Munchs have been making profits ever since


When Munch started his career as an artist he first could not live from his art, but this had changed when he started to exhibit his earlier next to his later works.

“He considered his paintings as his children and therefore he was only willing to sell them at high prices,” Angela Lampe, the curator of the Munch exhibition in Paris and London, told me.

During his lifetime he pushed his prices to pay for a living, which has not changed nowadays as The Scream has reached a new world-record price level.

However, the record-price for The Scream had nothing to do with Munch’s entrepreneurial skills but with two people bidding passionately for 12 minutes.

During Munch’s lifetime, people became highly interested in his work when they could see the difference between the “young artist” and the “new Munch” when he showed his works such as Vampire and Vampire in the Forest.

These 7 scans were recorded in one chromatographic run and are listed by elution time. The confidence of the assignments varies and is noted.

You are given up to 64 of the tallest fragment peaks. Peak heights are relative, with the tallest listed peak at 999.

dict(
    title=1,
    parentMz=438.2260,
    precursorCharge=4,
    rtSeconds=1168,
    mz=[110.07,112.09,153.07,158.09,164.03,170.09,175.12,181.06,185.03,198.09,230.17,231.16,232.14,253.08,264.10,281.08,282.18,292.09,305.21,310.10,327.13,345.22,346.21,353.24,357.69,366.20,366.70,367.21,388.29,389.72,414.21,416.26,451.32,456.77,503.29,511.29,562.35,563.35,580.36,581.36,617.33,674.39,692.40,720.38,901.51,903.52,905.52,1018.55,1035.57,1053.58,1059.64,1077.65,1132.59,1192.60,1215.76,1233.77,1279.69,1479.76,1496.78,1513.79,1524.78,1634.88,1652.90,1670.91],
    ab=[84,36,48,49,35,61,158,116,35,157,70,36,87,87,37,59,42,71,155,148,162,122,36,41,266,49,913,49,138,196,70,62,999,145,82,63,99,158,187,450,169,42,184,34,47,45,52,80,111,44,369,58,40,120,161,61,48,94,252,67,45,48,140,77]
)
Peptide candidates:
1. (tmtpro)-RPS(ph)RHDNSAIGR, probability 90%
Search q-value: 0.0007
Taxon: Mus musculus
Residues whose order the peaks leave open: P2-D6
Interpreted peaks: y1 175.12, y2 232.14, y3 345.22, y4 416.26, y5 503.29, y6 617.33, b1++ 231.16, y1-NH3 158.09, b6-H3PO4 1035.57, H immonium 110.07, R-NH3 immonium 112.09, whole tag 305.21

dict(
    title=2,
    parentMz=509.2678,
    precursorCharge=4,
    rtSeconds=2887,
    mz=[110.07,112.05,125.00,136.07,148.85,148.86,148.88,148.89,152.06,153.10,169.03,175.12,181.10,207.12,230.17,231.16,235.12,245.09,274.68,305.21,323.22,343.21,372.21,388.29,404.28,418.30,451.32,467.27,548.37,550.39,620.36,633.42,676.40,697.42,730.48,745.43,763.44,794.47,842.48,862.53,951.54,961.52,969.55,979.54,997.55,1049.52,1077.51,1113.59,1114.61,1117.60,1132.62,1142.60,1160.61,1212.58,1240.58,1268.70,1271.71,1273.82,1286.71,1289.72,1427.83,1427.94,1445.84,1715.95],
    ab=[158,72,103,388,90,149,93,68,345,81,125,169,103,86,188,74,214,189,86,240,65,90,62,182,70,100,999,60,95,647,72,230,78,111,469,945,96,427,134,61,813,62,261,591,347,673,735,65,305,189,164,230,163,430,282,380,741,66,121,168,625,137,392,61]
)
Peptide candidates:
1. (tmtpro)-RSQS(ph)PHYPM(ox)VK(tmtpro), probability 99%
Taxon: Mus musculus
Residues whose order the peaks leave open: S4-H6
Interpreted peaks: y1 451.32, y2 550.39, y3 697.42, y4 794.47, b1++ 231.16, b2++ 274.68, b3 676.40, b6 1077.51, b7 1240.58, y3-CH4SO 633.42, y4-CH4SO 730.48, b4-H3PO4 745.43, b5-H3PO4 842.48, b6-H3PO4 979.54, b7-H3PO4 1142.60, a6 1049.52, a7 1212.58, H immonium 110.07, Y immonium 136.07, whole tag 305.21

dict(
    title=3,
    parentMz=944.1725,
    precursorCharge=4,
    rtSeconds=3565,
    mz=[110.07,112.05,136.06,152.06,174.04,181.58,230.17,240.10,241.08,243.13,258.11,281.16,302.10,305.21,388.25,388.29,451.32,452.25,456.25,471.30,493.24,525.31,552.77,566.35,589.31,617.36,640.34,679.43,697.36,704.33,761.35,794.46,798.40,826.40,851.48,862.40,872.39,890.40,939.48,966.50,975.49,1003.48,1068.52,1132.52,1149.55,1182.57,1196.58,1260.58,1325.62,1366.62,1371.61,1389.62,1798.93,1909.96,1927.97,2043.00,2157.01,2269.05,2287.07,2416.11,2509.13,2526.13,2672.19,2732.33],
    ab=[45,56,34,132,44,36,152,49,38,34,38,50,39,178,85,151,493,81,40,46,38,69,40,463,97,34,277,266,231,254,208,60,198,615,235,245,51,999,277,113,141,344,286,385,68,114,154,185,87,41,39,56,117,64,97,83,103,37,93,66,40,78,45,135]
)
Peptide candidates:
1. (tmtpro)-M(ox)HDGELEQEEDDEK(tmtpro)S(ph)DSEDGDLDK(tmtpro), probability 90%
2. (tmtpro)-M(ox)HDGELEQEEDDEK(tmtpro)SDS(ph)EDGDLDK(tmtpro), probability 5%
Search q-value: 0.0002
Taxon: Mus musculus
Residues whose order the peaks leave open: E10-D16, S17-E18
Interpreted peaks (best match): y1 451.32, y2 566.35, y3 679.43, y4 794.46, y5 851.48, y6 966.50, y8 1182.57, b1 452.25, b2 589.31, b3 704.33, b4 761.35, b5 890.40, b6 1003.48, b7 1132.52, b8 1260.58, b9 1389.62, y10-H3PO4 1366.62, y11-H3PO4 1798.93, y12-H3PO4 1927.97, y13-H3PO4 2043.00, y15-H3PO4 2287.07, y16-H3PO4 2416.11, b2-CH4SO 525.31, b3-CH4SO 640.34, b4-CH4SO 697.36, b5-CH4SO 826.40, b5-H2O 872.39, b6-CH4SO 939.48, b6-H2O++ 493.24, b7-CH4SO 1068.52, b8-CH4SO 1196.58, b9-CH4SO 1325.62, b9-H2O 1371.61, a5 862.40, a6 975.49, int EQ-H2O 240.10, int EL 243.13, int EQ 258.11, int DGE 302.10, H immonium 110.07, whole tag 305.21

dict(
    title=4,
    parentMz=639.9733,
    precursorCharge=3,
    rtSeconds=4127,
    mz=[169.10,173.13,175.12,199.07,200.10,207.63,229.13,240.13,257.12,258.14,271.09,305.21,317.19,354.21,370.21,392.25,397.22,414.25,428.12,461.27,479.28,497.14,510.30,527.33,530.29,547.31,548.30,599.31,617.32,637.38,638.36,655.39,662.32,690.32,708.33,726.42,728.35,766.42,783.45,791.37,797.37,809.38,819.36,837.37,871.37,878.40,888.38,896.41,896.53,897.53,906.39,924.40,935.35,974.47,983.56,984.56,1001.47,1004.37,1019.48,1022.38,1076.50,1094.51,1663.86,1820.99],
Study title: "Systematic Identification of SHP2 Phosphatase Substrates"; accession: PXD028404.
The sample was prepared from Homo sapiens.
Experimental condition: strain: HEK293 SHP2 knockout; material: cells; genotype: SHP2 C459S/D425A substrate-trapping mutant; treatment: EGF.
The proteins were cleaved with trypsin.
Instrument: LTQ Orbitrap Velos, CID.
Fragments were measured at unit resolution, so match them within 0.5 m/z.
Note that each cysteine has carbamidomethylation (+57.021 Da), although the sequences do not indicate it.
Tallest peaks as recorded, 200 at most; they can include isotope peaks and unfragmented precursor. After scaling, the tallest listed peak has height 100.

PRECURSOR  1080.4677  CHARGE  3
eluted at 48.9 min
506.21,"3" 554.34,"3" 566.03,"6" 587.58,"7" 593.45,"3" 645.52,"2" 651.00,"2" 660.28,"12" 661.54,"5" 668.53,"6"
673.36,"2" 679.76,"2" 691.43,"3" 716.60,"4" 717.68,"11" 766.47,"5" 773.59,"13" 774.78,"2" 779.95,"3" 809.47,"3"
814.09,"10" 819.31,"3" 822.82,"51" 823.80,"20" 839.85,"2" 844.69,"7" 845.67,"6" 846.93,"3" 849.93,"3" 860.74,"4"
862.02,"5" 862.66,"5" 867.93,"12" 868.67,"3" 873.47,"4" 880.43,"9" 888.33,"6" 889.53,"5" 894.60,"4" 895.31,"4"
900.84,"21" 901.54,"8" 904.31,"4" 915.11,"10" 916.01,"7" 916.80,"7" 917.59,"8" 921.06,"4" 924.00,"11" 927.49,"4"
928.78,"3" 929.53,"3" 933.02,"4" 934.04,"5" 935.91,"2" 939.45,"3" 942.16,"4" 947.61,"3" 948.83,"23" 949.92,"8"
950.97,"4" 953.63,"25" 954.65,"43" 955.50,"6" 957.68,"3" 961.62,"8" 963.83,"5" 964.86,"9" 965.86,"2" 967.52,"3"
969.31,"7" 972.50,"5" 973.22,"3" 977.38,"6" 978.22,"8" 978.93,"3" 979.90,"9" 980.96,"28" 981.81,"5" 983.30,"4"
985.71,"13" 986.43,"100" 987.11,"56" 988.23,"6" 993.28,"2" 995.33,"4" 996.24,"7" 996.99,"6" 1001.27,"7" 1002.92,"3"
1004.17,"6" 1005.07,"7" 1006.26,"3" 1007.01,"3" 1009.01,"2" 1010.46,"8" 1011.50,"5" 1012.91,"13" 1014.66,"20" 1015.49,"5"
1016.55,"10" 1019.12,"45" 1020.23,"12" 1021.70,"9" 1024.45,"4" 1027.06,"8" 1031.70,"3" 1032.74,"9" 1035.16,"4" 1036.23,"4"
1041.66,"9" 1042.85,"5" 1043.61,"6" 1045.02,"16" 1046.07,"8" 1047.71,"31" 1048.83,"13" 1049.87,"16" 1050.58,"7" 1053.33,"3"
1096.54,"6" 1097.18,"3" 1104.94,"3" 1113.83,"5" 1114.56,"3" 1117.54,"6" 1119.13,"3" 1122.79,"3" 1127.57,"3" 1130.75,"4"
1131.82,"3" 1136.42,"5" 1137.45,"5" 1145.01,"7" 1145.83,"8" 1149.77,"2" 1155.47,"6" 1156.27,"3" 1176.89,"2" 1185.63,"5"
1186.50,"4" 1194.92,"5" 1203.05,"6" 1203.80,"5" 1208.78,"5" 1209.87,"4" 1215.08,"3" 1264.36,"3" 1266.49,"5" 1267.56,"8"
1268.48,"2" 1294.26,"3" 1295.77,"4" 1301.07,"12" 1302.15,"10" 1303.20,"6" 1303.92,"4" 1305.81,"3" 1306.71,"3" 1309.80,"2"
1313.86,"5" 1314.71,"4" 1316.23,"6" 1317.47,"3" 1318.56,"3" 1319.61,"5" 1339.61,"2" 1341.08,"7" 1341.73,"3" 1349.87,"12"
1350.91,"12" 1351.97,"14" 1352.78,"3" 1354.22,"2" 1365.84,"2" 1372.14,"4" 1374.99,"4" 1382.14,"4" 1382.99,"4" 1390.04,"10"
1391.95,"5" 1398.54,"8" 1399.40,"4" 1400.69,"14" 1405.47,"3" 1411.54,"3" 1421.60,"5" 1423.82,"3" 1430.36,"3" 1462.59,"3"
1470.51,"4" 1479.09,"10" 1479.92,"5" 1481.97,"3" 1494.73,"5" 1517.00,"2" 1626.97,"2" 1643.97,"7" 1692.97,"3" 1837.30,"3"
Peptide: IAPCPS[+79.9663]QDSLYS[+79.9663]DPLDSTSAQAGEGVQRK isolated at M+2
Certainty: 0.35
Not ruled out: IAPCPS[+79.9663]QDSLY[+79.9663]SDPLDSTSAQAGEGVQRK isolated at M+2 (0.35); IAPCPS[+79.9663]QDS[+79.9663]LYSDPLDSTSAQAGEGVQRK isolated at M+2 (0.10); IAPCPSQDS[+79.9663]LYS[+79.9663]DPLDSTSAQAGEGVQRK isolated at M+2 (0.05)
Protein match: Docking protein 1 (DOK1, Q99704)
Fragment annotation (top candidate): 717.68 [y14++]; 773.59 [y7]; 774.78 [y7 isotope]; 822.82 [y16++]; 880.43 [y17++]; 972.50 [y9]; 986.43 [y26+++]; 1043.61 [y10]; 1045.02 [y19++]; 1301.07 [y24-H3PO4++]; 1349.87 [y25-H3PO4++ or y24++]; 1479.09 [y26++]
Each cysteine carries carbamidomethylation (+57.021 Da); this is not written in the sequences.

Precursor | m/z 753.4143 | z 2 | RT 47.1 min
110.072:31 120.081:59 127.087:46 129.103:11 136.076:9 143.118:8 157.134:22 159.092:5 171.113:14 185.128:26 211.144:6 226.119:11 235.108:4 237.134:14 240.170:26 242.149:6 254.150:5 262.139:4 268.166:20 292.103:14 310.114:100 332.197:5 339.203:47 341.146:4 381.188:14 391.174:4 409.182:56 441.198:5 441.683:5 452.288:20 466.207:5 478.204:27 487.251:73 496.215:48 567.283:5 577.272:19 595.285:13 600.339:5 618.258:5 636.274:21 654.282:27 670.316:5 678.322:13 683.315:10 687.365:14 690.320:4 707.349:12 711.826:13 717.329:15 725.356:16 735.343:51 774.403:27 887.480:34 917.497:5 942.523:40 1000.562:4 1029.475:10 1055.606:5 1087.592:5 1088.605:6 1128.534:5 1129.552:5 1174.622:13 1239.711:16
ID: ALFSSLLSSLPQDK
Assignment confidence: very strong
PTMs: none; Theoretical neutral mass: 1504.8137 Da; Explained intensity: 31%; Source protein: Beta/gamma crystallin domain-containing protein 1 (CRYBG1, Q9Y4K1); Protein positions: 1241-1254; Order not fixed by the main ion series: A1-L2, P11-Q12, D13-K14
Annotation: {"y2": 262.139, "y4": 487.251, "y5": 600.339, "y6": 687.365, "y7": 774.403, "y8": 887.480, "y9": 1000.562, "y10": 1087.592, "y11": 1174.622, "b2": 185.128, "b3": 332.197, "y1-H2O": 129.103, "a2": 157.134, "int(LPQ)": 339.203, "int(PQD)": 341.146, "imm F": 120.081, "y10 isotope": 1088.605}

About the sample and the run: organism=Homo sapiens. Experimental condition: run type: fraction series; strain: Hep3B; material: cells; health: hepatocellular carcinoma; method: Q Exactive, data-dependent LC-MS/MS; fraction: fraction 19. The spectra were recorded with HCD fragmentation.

The two paintings were showed in the same room, as it is currently the case at Tate Modern in London, which depicts how his approach to the theme had changed over time.

His first painting shows a female vampire biting a man, in the background – nothing but night’s darkness. This version of the painting is from 1893 and depicts his inner conflict. He was probably still struggling with the effect of his mother’s and most beloved sister’s death, who have both died from tuberculosis when he was a child.

Notably, he produced a series of painting such as Vampires, Puberty, The Kiss, Ashes and also the world-famous painting The Scream in the same year, 1893.

23 years later,  occupying himself again with the Vampire theme, he repainted the exact two vampires – but at this time, with a light pastel-coloured background showing an empty forest.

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